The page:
December 19, 2023 | Perth Lynx news

At the start of 2023 Alex Ciabattoni had no idea if she’d ever play basketball again, but the new mother has not only returned to the WNBL, but is playing a significant role with Perth Lynx and will forever be thankful to her teammates and coach.

It’s been quite the wild past 24 months for Ciabattoni. Two seasons ago she was an important member of a Lynx team that went to the WNBL grand final where she was sharing a backcourt with the likes of Marina Mabrey and Jackie Young.

Life then took a dramatic turn as she became a mother in January of this year as her and partner James welcomed their first child, Elijah into the world and Ciabattoni had no idea what that meant for her playing future.

Ciabattoni had plenty of things to focus her life on before thinking about playing again with motherhood, working and then taking on the head coaching role in the NBL1 West at the South West Slammers for the first time.

However, that playing bug returned as the NBL1 season rolled on and she was a playing-coach at times for the Slammers. That’s when the conversations began with Lynx coach Ryan Petrik about a potential return to the WNBL.

Petrik was fully aware of what Ciabattoni brings in terms of leadership, basketball smarts and that extra quality ball handler and defender. He also had some idea of what it would be like coming back as a mother with his wife, Chelsea, having attempted the same with Rockingham in the NBL1.

Chelsea was championship winning teammates at the Flames with Ciabattoni back in 2019 but still returning to becoming a professional basketballer once again to add to an already hectic life was something she wasn’t quite sure about.

Returning to the WNBL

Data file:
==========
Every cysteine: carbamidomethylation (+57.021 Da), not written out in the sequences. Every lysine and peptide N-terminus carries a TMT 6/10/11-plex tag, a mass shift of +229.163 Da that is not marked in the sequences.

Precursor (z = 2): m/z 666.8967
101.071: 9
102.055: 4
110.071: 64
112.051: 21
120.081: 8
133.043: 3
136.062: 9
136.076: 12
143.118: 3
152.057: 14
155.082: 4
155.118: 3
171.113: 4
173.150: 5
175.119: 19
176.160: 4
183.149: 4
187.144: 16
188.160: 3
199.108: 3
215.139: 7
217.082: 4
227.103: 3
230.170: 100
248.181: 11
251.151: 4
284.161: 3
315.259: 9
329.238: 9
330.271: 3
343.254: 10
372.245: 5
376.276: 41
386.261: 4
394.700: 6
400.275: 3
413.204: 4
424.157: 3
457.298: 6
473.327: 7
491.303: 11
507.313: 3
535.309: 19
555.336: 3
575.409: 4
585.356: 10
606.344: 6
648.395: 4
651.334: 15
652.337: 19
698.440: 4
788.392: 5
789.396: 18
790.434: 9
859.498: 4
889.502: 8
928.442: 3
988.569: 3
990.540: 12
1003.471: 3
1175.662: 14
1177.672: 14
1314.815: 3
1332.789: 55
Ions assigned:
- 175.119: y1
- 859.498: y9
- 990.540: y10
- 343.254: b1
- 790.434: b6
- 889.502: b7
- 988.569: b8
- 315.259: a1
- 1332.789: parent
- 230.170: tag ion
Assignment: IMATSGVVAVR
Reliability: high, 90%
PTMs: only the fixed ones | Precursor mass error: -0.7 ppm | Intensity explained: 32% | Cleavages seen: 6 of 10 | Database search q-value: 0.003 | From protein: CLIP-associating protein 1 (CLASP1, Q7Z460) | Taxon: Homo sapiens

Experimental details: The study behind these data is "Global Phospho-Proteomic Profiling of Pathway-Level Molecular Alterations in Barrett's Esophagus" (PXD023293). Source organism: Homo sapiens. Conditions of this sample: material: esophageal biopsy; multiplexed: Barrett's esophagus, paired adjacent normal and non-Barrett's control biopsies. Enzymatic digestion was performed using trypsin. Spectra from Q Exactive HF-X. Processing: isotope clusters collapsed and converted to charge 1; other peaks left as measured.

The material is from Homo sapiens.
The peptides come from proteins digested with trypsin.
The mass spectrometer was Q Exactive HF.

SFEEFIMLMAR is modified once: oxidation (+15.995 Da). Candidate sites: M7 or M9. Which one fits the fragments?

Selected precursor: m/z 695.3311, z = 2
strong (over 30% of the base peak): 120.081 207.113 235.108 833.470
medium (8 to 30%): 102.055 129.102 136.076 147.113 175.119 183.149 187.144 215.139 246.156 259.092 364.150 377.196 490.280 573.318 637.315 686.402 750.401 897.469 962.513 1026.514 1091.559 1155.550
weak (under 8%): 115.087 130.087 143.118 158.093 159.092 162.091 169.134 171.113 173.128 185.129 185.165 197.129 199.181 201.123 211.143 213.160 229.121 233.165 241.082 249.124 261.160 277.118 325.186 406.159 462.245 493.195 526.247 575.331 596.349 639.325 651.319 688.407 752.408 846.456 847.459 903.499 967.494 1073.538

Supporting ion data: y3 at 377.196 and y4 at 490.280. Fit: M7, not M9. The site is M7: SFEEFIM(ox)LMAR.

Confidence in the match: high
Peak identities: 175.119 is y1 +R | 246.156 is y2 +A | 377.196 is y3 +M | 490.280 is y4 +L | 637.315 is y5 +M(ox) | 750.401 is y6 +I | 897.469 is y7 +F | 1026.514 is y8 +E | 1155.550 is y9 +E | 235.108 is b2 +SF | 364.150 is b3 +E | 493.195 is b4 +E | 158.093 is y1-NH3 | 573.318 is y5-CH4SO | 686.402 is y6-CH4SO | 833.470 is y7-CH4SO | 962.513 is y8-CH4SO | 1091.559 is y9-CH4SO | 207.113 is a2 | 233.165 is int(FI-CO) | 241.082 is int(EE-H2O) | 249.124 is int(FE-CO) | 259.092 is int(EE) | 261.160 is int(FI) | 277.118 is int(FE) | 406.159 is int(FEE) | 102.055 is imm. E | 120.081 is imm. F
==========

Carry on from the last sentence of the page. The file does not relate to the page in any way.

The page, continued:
It certainly hasn’t been without its hurdles since either and every day can seem endless at times, but Ciabattoni is now starting to feel comfortable back in the WNBL and she showed that in last Wednesday’s 40-point win against the Sydney Flames.

She finished with a season-best 10 points, four rebounds and two assists, and she has her teammates largely to thank for helping her through the tough days, and to find her playing groove again.

“I really wasn’t sure when I got pregnant and I thought I was done. To come back now it’s definitely a challenge but I’m enjoying it and am putting a lot less pressure on myself which is helping at the moment,” Ciabattoni said.

“But it’s just the mental adjustment and the first few games I just struggled to find my rhythm back even though we played well as a team. I was just in a heap but our team has just been so helpful and I’m not sure they even realise that.

“They’ve lifted me and helped me play through all that, and to now finally start finding some form again it’s just refreshing and it’s making it all feel worth it. There’s been a lot of long nights and really long days so to come out and actually feel like I’m contributing to the game is just huge for me right now.”

Connection with coach Petrik

Not only is Ciabattoni thankful to her teammates for helping her successful return with the Lynx, but she doesn’t know if she would have been able to do it with any other coach than Petrik.

They’ve always had a great connection in a basketball sense, but now with both new parents as well, they have that life bond on top of it and that natural understanding. Ciabattoni can’t thank Petrik enough for the way he’s supported her return.